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Volume 91, Issue 23
Wednesday, October 8, 1997
Tree planting diaries: Assorted writings from the ramparts of pine
GIFTS TO THE LAND. Victoria strikes a pose to show off what tree planting is all about.
By Victoria Barkley
The following are observations and opinions sporadically penned in the depths of Northern Ontario forests and logging town motels. Any irrational statements are not fully intended, but are products of tree planting and its subsequent affect on the writer's mind.
The Road Trip
The Setting: a Pontiac 6,-000 of dubious origins.
The Contents: ratty clothes, steel-toed boots, faulty radio, assorted cassettes, stale Cheetos, one happy albeit reluctant veteran planter, two tag-along friends suffering from road rage and windshield eyes (a formidable state of mind and vision when long car trips affect the diameter of the open eye).
The Location: London, Sarnia, Port Huron, Saginaw, Bay City, Mackinaw Bridge, Sault Ste. Marie, Wawa, Thunder Bay. Also gas stations, rest stops, variety stores.
The Narrative and Superfluous Details: Previous excursions to Northern Ontario's infamous logging and tree-planting territory began on a loaded Greyhound bus. The crowding and cramping of a smelly bus do little for the demeanor and detract from the changing landscape.
Nearly treeless farmlands make an arresting transformation into wild escarpments covered with birch trees and conifers. Wide frozen lakes periodically swallow the horizon or everything on one side of the highway. Every ascent along Highway 17 presents a combination of waterfalls, light burgundy, orange and dark green trees and bright copper sandy soil. (Sand is an Ontario tree planter's pipe dream come true). There is no camera capable of doing this panorama justice. Yellow grass and brindle moss drape over blasted rocks on the roadside. The exposed rock faces are white and pink with occasional blue-grey stripes. (Rocks are an Ontario tree planter's harsh reality in most locations on the Canadian Shield). The far reaching pine and spruce forests are periodically interrupted by hideous clear-cut tracts. As beautiful as the scenery might be during the road trip, a few days of planting will totally alter aesthetic appreciation.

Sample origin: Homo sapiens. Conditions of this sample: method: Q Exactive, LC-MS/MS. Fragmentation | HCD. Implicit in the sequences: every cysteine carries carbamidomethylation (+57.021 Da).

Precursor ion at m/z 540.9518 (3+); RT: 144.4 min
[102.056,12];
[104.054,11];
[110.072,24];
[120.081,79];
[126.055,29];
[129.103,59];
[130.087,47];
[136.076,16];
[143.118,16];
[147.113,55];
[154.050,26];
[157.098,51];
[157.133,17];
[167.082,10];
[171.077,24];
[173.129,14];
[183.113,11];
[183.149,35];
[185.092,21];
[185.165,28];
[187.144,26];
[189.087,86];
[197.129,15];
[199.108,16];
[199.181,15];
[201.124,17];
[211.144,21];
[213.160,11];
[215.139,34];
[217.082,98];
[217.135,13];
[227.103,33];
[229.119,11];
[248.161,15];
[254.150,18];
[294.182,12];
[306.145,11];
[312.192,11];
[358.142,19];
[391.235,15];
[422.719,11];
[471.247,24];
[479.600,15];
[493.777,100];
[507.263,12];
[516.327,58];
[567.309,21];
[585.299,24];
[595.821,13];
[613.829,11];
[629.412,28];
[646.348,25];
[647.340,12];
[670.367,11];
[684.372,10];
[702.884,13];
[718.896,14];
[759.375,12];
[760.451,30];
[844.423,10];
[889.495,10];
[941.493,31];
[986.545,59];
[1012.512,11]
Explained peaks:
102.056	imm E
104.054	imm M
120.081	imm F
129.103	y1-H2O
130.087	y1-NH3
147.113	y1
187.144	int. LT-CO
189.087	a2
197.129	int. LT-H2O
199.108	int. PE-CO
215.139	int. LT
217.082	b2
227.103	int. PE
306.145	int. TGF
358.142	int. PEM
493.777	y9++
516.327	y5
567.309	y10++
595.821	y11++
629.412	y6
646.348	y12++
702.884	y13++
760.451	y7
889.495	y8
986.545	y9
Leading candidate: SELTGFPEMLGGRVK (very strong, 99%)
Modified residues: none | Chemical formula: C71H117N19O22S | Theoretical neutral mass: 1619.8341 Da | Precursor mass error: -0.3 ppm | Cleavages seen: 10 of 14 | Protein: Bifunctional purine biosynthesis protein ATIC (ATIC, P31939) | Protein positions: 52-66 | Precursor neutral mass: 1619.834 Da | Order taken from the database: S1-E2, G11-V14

Apart from the natural scenery, the traveller is free to absorb human-made roadside distractions: billboards for interesting motels, restaurants, banks and coffee shops, all conveniently located only a few hundred kilometres down the road.
On the topic of human constructs, the road-wrecked traveller might notice a rift in the mentality of local inhabitants. There are two distinct brainwave categories one is the environmentalist, the other is the opportunist.
The environmentalist acknowledges the history of resource depletion and abuse of indigenous people, then sets out to learn how to repair damage and improve conditions for all affected parties. The opportunist acknowledges the history of resource depletion and abuse of indigenous people, then opens a gift store full of native-type crafts, imported from an oriental source whilst displaying makeshift teepees and cigar store Indians. Bear in mind the examples cited are extreme and illustrate a fictitious worst case scenario.
Accommodations: Very basic but adequate. Rookies and softcore planters might elect to rent a trailer if the company provides the service. A trailer is by no means spacious nor luxurious. There is enough space for two people to sleep and store luggage. Trailers provide a sturdy shelter from the elements and woodland critters.
Tents are more economical, provided one plans on using them in the future and keeps the tent in good repair. If the employer provides the trailer option, an inexperienced camper should seriously consider a trailer over his/her younger sibling's pup tent.
The Rules in Brief: The head honchos of any camp will spout information about camp life and planting requirements. They include, but are not limited to, the following items:
No smoking in the clear cut due to fire hazard. If anyone causes a forest fire, they are held financially-responsible for its control. Nobody wants to smoke a million dollar cigarette at their personal expense.
Hard hats must be worn on the job. This rule is enforced at a few camps due to pulp mill safety regulations, though anyone who has planted with a hard hat can attest to its uselessness.
Paycheques are issued after the contract closes. Some planting companies will pay their planters only after they receive payment from their client, which usually happens September through November.
No alcohol or drugs on the block.
Planted trees must conform to or meet various soil, density and depth criteria which criteria varies between provinces and companies.
Failure to adhere to the quality specifications could lead to replanting (a waste of time) or dismissal.
Planting is more about making cash than it is about planetary beautification. Quality does slide from time to time to make a few extra dollars. Let quality slide too much or too often and the purpose is lost.